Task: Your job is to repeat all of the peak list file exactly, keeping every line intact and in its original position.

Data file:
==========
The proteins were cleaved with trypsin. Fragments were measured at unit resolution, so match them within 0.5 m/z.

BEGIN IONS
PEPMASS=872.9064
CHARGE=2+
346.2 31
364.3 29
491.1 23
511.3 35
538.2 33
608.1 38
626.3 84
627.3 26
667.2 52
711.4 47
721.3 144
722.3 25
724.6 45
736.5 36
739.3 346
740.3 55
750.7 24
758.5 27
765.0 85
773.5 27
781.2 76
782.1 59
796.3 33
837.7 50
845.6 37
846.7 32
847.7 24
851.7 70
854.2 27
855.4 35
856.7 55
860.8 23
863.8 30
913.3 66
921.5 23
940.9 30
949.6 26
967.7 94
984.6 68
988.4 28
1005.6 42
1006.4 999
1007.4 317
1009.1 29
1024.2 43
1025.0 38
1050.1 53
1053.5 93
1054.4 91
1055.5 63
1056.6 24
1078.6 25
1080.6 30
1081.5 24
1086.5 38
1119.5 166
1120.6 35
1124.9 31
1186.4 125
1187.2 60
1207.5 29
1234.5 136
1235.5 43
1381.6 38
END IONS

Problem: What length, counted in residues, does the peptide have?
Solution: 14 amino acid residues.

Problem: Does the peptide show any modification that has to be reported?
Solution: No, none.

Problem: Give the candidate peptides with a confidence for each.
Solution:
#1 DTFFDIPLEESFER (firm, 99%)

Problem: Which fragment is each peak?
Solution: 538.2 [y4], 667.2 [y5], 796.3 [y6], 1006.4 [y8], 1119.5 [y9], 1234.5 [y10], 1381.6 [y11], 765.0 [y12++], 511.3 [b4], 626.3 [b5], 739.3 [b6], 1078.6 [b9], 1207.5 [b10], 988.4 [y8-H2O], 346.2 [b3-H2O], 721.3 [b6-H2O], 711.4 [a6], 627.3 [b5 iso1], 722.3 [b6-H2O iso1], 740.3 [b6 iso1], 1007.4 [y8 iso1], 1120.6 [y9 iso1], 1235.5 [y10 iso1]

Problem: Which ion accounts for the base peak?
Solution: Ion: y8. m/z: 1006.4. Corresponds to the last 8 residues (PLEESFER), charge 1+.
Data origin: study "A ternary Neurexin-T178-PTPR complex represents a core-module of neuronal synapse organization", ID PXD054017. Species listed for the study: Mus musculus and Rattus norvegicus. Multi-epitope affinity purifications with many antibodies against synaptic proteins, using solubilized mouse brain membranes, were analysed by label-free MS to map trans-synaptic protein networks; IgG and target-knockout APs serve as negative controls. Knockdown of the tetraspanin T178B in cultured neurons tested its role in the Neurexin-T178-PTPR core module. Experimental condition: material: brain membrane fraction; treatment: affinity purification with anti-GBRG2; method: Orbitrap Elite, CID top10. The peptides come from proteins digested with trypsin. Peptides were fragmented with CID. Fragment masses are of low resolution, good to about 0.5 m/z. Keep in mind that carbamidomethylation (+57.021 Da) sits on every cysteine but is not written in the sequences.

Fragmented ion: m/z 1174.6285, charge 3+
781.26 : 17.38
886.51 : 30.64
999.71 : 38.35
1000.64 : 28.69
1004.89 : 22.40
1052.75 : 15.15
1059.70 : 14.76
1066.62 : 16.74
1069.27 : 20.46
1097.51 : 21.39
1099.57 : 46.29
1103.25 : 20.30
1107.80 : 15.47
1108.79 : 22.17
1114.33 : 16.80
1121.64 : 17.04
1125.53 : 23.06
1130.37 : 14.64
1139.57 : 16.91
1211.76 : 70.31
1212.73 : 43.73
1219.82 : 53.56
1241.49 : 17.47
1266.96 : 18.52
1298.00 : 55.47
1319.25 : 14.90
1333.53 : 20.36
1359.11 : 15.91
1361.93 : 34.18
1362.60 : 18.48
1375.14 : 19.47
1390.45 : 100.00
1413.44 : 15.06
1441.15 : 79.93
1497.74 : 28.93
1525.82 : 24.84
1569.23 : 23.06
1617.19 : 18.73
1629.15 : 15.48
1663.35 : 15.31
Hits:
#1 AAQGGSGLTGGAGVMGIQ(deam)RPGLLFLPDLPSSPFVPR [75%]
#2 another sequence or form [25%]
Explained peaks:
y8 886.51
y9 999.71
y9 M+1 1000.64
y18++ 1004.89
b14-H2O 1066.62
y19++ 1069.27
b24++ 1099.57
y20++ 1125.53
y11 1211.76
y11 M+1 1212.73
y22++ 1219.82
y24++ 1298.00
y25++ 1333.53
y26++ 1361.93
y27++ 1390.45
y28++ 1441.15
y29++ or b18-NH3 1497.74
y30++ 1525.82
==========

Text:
The proteins were cleaved with trypsin. Fragments were measured at unit resolution, so match them within 0.5 m/z.

BEGIN IONS
PEPMASS=872.9064
CHARGE=2+
346.2 31
364.3 29
491.1 23
511.3 35
538.2 33
608.1 38
626.3 84
627.3 26
667.2 52
711.4 47
721.3 144
722.3 25
724.6 45
736.5 36
739.3 346
740.3 55
750.7 24
758.5 27
765.0 85
773.5 27
781.2 76
782.1 59
796.3 33
837.7 50
845.6 37
846.7 32
847.7 24
851.7 70
854.2 27
855.4 35
856.7 55
860.8 23
863.8 30
913.3 66
921.5 23
940.9 30
949.6 26
967.7 94
984.6 68
988.4 28
1005.6 42
1006.4 999
1007.4 317
1009.1 29
1024.2 43
1025.0 38
1050.1 53
1053.5 93
1054.4 91
1055.5 63
1056.6 24
1078.6 25
1080.6 30
1081.5 24
1086.5 38
1119.5 166
1120.6 35
1124.9 31
1186.4 125
1187.2 60
1207.5 29
1234.5 136
1235.5 43
1381.6 38
END IONS

Problem: What length, counted in residues, does the peptide have?
Solution: 14 amino acid residues.

Problem: Does the peptide show any modification that has to be reported?
Solution: No, none.

Problem: Give the candidate peptides with a confidence for each.
Solution:
#1 DTFFDIPLEESFER (firm, 99%)

Problem: Which fragment is each peak?
Solution: 538.2 [y4], 667.2 [y5], 796.3 [y6], 1006.4 [y8], 1119.5 [y9], 1234.5 [y10], 1381.6 [y11], 765.0 [y12++], 511.3 [b4], 626.3 [b5], 739.3 [b6], 1078.6 [b9], 1207.5 [b10], 988.4 [y8-H2O], 346.2 [b3-H2O], 721.3 [b6-H2O], 711.4 [a6], 627.3 [b5 iso1], 722.3 [b6-H2O iso1], 740.3 [b6 iso1], 1007.4 [y8 iso1], 1120.6 [y9 iso1], 1235.5 [y10 iso1]

Problem: Which ion accounts for the base peak?
Solution: Ion: y8. m/z: 1006.4. Corresponds to the last 8 residues (PLEESFER), charge 1+.
Data origin: study "A ternary Neurexin-T178-PTPR complex represents a core-module of neuronal synapse organization", ID PXD054017. Species listed for the study: Mus musculus and Rattus norvegicus. Multi-epitope affinity purifications with many antibodies against synaptic proteins, using solubilized mouse brain membranes, were analysed by label-free MS to map trans-synaptic protein networks; IgG and target-knockout APs serve as negative controls. Knockdown of the tetraspanin T178B in cultured neurons tested its role in the Neurexin-T178-PTPR core module. Experimental condition: material: brain membrane fraction; treatment: affinity purification with anti-GBRG2; method: Orbitrap Elite, CID top10. The peptides come from proteins digested with trypsin. Peptides were fragmented with CID. Fragment masses are of low resolution, good to about 0.5 m/z. Keep in mind that carbamidomethylation (+57.021 Da) sits on every cysteine but is not written in the sequences.

Fragmented ion: m/z 1174.6285, charge 3+
781.26 : 17.38
886.51 : 30.64
999.71 : 38.35
1000.64 : 28.69
1004.89 : 22.40
1052.75 : 15.15
1059.70 : 14.76
1066.62 : 16.74
1069.27 : 20.46
1097.51 : 21.39
1099.57 : 46.29
1103.25 : 20.30
1107.80 : 15.47
1108.79 : 22.17
1114.33 : 16.80
1121.64 : 17.04
1125.53 : 23.06
1130.37 : 14.64
1139.57 : 16.91
1211.76 : 70.31
1212.73 : 43.73
1219.82 : 53.56
1241.49 : 17.47
1266.96 : 18.52
1298.00 : 55.47
1319.25 : 14.90
1333.53 : 20.36
1359.11 : 15.91
1361.93 : 34.18
1362.60 : 18.48
1375.14 : 19.47
1390.45 : 100.00
1413.44 : 15.06
1441.15 : 79.93
1497.74 : 28.93
1525.82 : 24.84
1569.23 : 23.06
1617.19 : 18.73
1629.15 : 15.48
1663.35 : 15.31
Hits:
#1 AAQGGSGLTGGAGVMGIQ(deam)RPGLLFLPDLPSSPFVPR [75%]
#2 another sequence or form [25%]
Explained peaks:
y8 886.51
y9 999.71
y9 M+1 1000.64
y18++ 1004.89
b14-H2O 1066.62
y19++ 1069.27
b24++ 1099.57
y20++ 1125.53
y11 1211.76
y11 M+1 1212.73
y22++ 1219.82
y24++ 1298.00
y25++ 1333.53
y26++ 1361.93
y27++ 1390.45
y28++ 1441.15
y29++ or b18-NH3 1497.74
y30++ 1525.82